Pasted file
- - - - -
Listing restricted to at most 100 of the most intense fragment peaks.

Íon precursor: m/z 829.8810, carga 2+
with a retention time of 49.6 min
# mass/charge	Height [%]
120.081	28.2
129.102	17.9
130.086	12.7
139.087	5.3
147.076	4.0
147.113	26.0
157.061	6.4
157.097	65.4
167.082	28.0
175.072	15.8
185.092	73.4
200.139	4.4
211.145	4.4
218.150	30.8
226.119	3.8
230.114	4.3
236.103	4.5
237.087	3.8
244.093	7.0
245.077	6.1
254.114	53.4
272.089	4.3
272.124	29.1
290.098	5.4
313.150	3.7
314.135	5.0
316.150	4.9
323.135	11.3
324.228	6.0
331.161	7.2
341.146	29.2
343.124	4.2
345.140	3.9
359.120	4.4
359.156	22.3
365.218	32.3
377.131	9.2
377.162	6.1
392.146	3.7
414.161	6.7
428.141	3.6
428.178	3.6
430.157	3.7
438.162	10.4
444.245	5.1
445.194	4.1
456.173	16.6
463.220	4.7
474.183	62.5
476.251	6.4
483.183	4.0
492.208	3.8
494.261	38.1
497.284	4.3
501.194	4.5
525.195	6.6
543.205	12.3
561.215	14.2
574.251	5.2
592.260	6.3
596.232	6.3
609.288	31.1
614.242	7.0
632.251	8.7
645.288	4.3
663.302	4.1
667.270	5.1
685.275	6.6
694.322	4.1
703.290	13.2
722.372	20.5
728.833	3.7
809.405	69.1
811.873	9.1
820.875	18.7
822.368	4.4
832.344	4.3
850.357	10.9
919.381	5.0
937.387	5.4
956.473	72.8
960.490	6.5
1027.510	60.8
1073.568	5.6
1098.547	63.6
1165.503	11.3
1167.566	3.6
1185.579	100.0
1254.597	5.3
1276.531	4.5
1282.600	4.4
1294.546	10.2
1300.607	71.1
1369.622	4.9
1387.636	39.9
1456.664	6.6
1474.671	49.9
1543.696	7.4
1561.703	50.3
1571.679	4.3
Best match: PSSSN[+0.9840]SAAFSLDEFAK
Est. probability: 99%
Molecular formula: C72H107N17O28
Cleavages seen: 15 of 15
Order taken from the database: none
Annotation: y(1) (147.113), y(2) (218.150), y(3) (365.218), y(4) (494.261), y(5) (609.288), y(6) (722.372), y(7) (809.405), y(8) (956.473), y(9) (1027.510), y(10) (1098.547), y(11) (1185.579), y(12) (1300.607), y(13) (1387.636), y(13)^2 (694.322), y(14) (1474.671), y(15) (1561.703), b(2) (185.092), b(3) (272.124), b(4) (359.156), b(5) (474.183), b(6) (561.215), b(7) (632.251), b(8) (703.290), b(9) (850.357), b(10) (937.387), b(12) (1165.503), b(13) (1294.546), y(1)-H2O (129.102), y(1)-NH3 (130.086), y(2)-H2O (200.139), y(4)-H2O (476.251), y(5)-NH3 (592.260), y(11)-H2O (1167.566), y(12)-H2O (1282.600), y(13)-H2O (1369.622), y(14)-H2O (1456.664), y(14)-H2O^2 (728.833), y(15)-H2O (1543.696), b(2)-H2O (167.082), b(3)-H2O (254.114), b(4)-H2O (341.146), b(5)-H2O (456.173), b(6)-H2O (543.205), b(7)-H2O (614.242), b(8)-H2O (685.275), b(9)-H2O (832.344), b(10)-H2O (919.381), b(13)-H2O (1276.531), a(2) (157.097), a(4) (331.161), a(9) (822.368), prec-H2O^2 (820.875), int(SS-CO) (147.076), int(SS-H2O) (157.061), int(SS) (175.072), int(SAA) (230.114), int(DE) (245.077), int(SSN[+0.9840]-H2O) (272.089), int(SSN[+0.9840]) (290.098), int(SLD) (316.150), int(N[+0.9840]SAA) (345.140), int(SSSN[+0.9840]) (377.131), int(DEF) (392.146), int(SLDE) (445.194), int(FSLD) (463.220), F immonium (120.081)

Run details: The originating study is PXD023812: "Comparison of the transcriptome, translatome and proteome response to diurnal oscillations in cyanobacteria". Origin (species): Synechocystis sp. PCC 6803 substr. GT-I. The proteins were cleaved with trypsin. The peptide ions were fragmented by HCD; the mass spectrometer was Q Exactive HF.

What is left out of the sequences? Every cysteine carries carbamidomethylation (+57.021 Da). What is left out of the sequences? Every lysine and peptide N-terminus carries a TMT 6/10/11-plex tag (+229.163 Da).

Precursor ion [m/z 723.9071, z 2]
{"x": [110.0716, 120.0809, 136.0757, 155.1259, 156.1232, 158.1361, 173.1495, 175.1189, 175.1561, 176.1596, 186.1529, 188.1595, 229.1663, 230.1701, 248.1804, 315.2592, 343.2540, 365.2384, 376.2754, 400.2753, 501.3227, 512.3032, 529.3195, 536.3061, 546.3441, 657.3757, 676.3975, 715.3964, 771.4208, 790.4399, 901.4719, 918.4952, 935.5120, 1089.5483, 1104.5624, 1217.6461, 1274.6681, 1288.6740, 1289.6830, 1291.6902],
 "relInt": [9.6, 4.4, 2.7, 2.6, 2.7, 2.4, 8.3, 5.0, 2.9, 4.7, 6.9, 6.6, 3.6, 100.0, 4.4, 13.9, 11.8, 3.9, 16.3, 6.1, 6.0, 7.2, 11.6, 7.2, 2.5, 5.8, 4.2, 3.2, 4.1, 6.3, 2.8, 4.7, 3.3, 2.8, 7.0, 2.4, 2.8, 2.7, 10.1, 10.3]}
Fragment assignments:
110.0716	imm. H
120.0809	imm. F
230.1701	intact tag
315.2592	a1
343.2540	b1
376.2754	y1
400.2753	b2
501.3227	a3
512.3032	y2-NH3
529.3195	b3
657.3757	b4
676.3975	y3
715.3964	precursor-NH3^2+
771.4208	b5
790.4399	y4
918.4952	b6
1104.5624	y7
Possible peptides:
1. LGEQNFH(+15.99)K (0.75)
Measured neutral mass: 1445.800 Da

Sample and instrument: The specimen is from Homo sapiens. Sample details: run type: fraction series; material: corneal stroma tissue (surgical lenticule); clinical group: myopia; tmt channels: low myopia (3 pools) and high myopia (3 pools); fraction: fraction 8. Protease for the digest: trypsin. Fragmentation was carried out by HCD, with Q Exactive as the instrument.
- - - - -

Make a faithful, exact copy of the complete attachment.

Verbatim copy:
Listing restricted to at most 100 of the most intense fragment peaks.

Íon precursor: m/z 829.8810, carga 2+
with a retention time of 49.6 min
# mass/charge	Height [%]
120.081	28.2
129.102	17.9
130.086	12.7
139.087	5.3
147.076	4.0
147.113	26.0
157.061	6.4
157.097	65.4
167.082	28.0
175.072	15.8
185.092	73.4
200.139	4.4
211.145	4.4
218.150	30.8
226.119	3.8
230.114	4.3
236.103	4.5
237.087	3.8
244.093	7.0
245.077	6.1
254.114	53.4
272.089	4.3
272.124	29.1
290.098	5.4
313.150	3.7
314.135	5.0
316.150	4.9
323.135	11.3
324.228	6.0
331.161	7.2
341.146	29.2
343.124	4.2
345.140	3.9
359.120	4.4
359.156	22.3
365.218	32.3
377.131	9.2
377.162	6.1
392.146	3.7
414.161	6.7
428.141	3.6
428.178	3.6
430.157	3.7
438.162	10.4
444.245	5.1
445.194	4.1
456.173	16.6
463.220	4.7
474.183	62.5
476.251	6.4
483.183	4.0
492.208	3.8
494.261	38.1
497.284	4.3
501.194	4.5
525.195	6.6
543.205	12.3
561.215	14.2
574.251	5.2
592.260	6.3
596.232	6.3
609.288	31.1
614.242	7.0
632.251	8.7
645.288	4.3
663.302	4.1
667.270	5.1
685.275	6.6
694.322	4.1
703.290	13.2
722.372	20.5
728.833	3.7
809.405	69.1
811.873	9.1
820.875	18.7
822.368	4.4
832.344	4.3
850.357	10.9
919.381	5.0
937.387	5.4
956.473	72.8
960.490	6.5
1027.510	60.8
1073.568	5.6
1098.547	63.6
1165.503	11.3
1167.566	3.6
1185.579	100.0
1254.597	5.3
1276.531	4.5
1282.600	4.4
1294.546	10.2
1300.607	71.1
1369.622	4.9
1387.636	39.9
1456.664	6.6
1474.671	49.9
1543.696	7.4
1561.703	50.3
1571.679	4.3
Best match: PSSSN[+0.9840]SAAFSLDEFAK
Est. probability: 99%
Molecular formula: C72H107N17O28
Cleavages seen: 15 of 15
Order taken from the database: none
Annotation: y(1) (147.113), y(2) (218.150), y(3) (365.218), y(4) (494.261), y(5) (609.288), y(6) (722.372), y(7) (809.405), y(8) (956.473), y(9) (1027.510), y(10) (1098.547), y(11) (1185.579), y(12) (1300.607), y(13) (1387.636), y(13)^2 (694.322), y(14) (1474.671), y(15) (1561.703), b(2) (185.092), b(3) (272.124), b(4) (359.156), b(5) (474.183), b(6) (561.215), b(7) (632.251), b(8) (703.290), b(9) (850.357), b(10) (937.387), b(12) (1165.503), b(13) (1294.546), y(1)-H2O (129.102), y(1)-NH3 (130.086), y(2)-H2O (200.139), y(4)-H2O (476.251), y(5)-NH3 (592.260), y(11)-H2O (1167.566), y(12)-H2O (1282.600), y(13)-H2O (1369.622), y(14)-H2O (1456.664), y(14)-H2O^2 (728.833), y(15)-H2O (1543.696), b(2)-H2O (167.082), b(3)-H2O (254.114), b(4)-H2O (341.146), b(5)-H2O (456.173), b(6)-H2O (543.205), b(7)-H2O (614.242), b(8)-H2O (685.275), b(9)-H2O (832.344), b(10)-H2O (919.381), b(13)-H2O (1276.531), a(2) (157.097), a(4) (331.161), a(9) (822.368), prec-H2O^2 (820.875), int(SS-CO) (147.076), int(SS-H2O) (157.061), int(SS) (175.072), int(SAA) (230.114), int(DE) (245.077), int(SSN[+0.9840]-H2O) (272.089), int(SSN[+0.9840]) (290.098), int(SLD) (316.150), int(N[+0.9840]SAA) (345.140), int(SSSN[+0.9840]) (377.131), int(DEF) (392.146), int(SLDE) (445.194), int(FSLD) (463.220), F immonium (120.081)

Run details: The originating study is PXD023812: "Comparison of the transcriptome, translatome and proteome response to diurnal oscillations in cyanobacteria". Origin (species): Synechocystis sp. PCC 6803 substr. GT-I. The proteins were cleaved with trypsin. The peptide ions were fragmented by HCD; the mass spectrometer was Q Exactive HF.

What is left out of the sequences? Every cysteine carries carbamidomethylation (+57.021 Da). What is left out of the sequences? Every lysine and peptide N-terminus carries a TMT 6/10/11-plex tag (+229.163 Da).

Precursor ion [m/z 723.9071, z 2]
{"x": [110.0716, 120.0809, 136.0757, 155.1259, 156.1232, 158.1361, 173.1495, 175.1189, 175.1561, 176.1596, 186.1529, 188.1595, 229.1663, 230.1701, 248.1804, 315.2592, 343.2540, 365.2384, 376.2754, 400.2753, 501.3227, 512.3032, 529.3195, 536.3061, 546.3441, 657.3757, 676.3975, 715.3964, 771.4208, 790.4399, 901.4719, 918.4952, 935.5120, 1089.5483, 1104.5624, 1217.6461, 1274.6681, 1288.6740, 1289.6830, 1291.6902],
 "relInt": [9.6, 4.4, 2.7, 2.6, 2.7, 2.4, 8.3, 5.0, 2.9, 4.7, 6.9, 6.6, 3.6, 100.0, 4.4, 13.9, 11.8, 3.9, 16.3, 6.1, 6.0, 7.2, 11.6, 7.2, 2.5, 5.8, 4.2, 3.2, 4.1, 6.3, 2.8, 4.7, 3.3, 2.8, 7.0, 2.4, 2.8, 2.7, 10.1, 10.3]}
Fragment assignments:
110.0716	imm. H
120.0809	imm. F
230.1701	intact tag
315.2592	a1
343.2540	b1
376.2754	y1
400.2753	b2
501.3227	a3
512.3032	y2-NH3
529.3195	b3
657.3757	b4
676.3975	y3
715.3964	precursor-NH3^2+
771.4208	b5
790.4399	y4
918.4952	b6
1104.5624	y7
Possible peptides:
1. LGEQNFH(+15.99)K (0.75)
Measured neutral mass: 1445.800 Da

Sample and instrument: The specimen is from Homo sapiens. Sample details: run type: fraction series; material: corneal stroma tissue (surgical lenticule); clinical group: myopia; tmt channels: low myopia (3 pools) and high myopia (3 pools); fraction: fraction 8. Protease for the digest: trypsin. Fragmentation was carried out by HCD, with Q Exactive as the instrument.